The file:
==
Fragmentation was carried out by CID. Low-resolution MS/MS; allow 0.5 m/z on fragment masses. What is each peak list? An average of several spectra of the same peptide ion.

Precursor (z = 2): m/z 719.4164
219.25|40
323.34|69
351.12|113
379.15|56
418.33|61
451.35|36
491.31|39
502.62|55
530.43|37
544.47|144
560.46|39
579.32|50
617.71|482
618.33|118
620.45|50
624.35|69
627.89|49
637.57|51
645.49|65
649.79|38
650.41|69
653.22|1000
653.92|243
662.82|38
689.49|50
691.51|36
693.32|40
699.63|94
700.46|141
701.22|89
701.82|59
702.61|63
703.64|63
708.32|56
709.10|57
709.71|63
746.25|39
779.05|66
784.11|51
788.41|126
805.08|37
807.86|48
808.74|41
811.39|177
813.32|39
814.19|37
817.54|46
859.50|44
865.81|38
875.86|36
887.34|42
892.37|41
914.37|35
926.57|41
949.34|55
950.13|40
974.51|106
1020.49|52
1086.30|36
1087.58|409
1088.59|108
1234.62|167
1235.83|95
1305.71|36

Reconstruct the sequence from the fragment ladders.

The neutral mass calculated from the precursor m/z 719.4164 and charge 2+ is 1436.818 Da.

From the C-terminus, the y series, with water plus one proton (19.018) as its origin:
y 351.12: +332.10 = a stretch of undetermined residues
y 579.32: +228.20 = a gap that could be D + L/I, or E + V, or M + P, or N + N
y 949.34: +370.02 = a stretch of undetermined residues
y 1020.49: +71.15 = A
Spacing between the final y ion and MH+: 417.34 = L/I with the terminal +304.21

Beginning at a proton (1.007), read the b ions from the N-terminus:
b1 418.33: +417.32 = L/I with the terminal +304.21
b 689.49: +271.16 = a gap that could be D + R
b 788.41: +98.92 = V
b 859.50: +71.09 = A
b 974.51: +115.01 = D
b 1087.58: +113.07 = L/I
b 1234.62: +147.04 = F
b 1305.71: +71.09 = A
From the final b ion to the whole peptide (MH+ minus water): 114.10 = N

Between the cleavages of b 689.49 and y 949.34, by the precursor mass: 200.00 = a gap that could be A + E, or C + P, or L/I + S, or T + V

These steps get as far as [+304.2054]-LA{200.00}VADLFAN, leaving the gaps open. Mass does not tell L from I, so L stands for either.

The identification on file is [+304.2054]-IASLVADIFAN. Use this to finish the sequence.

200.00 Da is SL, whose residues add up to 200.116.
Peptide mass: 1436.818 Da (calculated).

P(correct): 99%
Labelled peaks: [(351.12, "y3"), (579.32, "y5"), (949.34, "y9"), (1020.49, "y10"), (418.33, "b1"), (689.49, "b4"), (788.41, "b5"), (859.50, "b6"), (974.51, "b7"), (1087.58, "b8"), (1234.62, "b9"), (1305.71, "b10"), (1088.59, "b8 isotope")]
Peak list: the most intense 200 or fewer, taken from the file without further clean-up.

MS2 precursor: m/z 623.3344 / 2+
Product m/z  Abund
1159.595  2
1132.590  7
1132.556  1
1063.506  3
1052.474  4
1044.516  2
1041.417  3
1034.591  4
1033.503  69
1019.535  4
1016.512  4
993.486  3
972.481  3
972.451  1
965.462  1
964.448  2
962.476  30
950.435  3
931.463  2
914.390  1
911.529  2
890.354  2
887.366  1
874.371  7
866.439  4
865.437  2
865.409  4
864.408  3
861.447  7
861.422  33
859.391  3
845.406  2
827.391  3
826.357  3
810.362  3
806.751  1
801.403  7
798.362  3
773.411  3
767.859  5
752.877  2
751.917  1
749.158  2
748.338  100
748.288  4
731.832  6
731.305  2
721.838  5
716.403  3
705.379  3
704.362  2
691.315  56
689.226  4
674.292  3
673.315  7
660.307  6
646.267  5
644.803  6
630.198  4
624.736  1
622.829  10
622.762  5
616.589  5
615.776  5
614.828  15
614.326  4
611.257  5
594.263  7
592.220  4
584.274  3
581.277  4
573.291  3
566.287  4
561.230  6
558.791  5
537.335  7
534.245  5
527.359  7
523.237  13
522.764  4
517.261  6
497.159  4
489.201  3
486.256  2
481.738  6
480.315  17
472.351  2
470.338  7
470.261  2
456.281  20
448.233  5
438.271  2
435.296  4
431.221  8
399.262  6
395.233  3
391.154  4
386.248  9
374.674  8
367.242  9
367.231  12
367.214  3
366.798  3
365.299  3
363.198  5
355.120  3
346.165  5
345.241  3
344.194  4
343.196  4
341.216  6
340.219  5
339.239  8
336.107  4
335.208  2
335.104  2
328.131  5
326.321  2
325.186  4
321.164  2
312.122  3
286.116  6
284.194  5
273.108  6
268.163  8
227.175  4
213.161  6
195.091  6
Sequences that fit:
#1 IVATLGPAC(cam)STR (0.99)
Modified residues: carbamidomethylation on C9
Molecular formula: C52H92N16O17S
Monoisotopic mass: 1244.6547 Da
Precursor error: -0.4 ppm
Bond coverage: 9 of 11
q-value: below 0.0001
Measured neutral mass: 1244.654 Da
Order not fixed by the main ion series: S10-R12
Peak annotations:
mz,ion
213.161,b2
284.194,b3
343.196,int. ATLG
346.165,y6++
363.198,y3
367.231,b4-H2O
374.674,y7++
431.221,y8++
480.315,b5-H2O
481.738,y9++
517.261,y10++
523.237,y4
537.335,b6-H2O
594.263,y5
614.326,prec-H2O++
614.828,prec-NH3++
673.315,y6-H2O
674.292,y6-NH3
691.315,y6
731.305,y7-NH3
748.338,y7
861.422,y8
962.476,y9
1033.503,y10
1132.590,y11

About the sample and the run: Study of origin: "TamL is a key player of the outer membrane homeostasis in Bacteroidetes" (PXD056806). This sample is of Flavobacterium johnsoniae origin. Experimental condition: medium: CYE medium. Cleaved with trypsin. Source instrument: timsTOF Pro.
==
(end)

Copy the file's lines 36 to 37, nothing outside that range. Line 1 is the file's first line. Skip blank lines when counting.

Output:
708.32|56
709.10|57